From here on InstiGator will be known as Deviator. Our HQ Amphibious Assault Vehicle was asked to scoot beachward in turn 12 using the houses on row 75/76 as bulwarks against AT-14 attack, but for reasons known only to herself she decides to risk her life and the lives of her eight passengers by plumping for a far more dangerous route.
(Quitting Qatab is an open-to-all game of Combat Mission: Shock Force 2 in which NATO forces are orchestrated by commenters while Qatabi units are computer controlled. Each daily turn covers one minute of action. For a scenario outline and summaries of earlier turns, click here)
The Qatabis notice the meandering miniature sandcrawler as she detours around the back of the house at redb75/76 and come horribly close to clobbering her. At T+33 something thuds into the wall beside the AAV and disintegrates in a fiery flash, hurling stone fragments and shrapnel at her corrugated flank.
Deviator ends the turn disgorging soldiers in an excruciatingly exposed position. Thankfully, one of the foes that might have punished her is only capable of dispensing smoke and sparks at this point, and another is too busy defending itself from savage British sword strokes to think about offence.
Determined to atone for his first turn miss, Corporal Yuen spends a good 15 seconds patiently acquiring the closest of the Pelican Point AFVs and checking his infrared tank killer is correctly configured, before tweaking his trigger. On the stroke of T+22, a Javelin missile soft-launches with a ruptured steam pipe hiss, dropping below the roofline before soaring skyward when its main rockets ignite.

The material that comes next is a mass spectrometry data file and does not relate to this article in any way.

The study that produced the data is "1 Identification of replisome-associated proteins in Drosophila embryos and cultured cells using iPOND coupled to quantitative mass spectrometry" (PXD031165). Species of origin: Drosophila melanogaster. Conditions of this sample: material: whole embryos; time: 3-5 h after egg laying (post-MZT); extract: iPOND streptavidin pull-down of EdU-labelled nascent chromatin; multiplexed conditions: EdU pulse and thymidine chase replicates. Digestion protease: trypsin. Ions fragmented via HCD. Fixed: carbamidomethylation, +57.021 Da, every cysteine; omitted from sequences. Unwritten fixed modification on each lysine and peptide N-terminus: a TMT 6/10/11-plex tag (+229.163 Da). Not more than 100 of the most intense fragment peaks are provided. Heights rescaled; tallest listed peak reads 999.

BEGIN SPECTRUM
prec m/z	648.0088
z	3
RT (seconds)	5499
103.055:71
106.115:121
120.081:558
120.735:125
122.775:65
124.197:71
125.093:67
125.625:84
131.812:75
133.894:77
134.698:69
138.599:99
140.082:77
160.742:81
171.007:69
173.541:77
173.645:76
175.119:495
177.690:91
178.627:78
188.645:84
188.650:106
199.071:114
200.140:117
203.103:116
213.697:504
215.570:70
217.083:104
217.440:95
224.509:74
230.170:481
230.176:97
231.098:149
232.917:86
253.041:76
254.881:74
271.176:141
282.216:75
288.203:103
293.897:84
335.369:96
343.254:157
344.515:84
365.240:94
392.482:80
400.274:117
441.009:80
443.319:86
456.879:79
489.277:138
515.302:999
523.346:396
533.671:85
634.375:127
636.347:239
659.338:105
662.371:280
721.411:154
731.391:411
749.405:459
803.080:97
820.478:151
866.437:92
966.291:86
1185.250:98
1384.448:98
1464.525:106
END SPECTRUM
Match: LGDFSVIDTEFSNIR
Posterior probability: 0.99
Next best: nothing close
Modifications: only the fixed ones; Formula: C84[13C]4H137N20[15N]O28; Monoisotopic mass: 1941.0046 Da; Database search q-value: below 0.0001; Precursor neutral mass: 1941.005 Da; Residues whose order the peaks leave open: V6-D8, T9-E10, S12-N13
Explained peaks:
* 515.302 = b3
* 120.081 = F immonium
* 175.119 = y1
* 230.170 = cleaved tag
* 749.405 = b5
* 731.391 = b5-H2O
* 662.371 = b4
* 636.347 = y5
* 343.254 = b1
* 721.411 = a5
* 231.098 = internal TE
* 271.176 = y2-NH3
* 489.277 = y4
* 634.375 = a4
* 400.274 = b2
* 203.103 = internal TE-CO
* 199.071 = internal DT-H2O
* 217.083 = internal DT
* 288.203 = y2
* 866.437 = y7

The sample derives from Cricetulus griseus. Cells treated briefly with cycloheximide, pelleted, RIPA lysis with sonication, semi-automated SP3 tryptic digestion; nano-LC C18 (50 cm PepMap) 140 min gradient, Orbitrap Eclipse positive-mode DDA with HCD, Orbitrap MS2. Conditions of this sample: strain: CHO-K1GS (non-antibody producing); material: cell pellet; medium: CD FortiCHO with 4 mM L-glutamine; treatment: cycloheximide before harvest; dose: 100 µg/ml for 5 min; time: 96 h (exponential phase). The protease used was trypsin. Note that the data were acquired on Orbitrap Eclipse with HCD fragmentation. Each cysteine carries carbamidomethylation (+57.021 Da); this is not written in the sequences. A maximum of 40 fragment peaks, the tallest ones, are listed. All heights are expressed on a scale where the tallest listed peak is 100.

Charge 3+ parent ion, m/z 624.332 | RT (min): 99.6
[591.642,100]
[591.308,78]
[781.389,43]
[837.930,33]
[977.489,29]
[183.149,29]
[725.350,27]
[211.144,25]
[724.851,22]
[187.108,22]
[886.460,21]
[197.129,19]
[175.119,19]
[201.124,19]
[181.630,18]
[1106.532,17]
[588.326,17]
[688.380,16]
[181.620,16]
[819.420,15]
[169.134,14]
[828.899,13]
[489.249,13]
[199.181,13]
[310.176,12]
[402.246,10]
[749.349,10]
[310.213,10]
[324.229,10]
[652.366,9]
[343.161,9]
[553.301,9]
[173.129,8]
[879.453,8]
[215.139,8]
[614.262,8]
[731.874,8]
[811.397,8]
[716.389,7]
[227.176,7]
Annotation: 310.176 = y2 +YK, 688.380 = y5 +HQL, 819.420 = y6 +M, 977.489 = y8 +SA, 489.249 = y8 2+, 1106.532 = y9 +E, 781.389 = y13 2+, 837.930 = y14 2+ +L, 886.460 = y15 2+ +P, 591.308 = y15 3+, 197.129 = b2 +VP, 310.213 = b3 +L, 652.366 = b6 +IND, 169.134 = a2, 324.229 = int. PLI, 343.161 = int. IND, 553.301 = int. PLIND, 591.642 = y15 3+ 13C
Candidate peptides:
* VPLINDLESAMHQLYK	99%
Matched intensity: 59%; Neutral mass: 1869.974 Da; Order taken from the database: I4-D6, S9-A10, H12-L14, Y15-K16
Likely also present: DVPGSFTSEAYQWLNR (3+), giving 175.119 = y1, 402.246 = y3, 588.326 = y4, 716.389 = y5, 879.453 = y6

The BRDM-2 is in the process of turning to engage something – Deviator? – when the fatal thunderbolt hits.
The crew of the Scimitar have been itching to contribute since rocking up in turn 6. Their itch gets scratched fifty seconds into the turn. Spotting the remaining vehicular target on the Point, the advancing recon tank pummels it with multiple three-round bursts of autocannon fire. None of the 30mm missives are off target, but there’s no way of telling whether any penetrate the BTR’s raked carapace.
Unlike the BTR, the IFV that strayed into the Challenger’s eyeline last turn, doesn’t make it to T+60 in one piece, although for a spell it looks it might. Screened by Annie’s smoke in the first few seconds of the turn, it takes advantage of a CMSF2 TacAI blindspot (the unwillingness of units to fire speculatively through dust and smoke clouds) and attempts to back into cover.
All is going swimmingly for the retreating Boyevaya Mashina Pekhoty until it chooses to reverse into the row 41 road rather than the marketplace entrance at W41. Chally’s gunner gets a fleeting glimpse of it as it manoeuvres and that fleeting glimpse is sufficient.
One dead BRDM-2, one dead BMP, and one brutally battered BTR – a strong turn for the Comment Commanders then? Yes, but they don’t have it all their own way.
The Qatabi grenadier above South Beach proves himself a brave and resourceful combatant in minute 12. Ignoring heavy suppressive fire, he first eliminates a platoon leader (leading by example, Sigler was attempting to outflank the flanker at the time of his death) then…
…switching to his grenade launcher, he sends an RPG into the facade from which the majority of the suppressive fire is emanating. No-one is hurt by the HEAT warhead, but the gutsy grenadier gains some respite.
And it’s my sad duty to report that there’s now just one Dutch aviator in need of rescue in the north-eastern corner of Al Rayman. Although Overdam and his co-pilot made it to the house at redu38, they were spotted by trigger-happy hostiles before they could conceal themselves inside and the brief ensuing firefight went badly for the whirlybirdmen.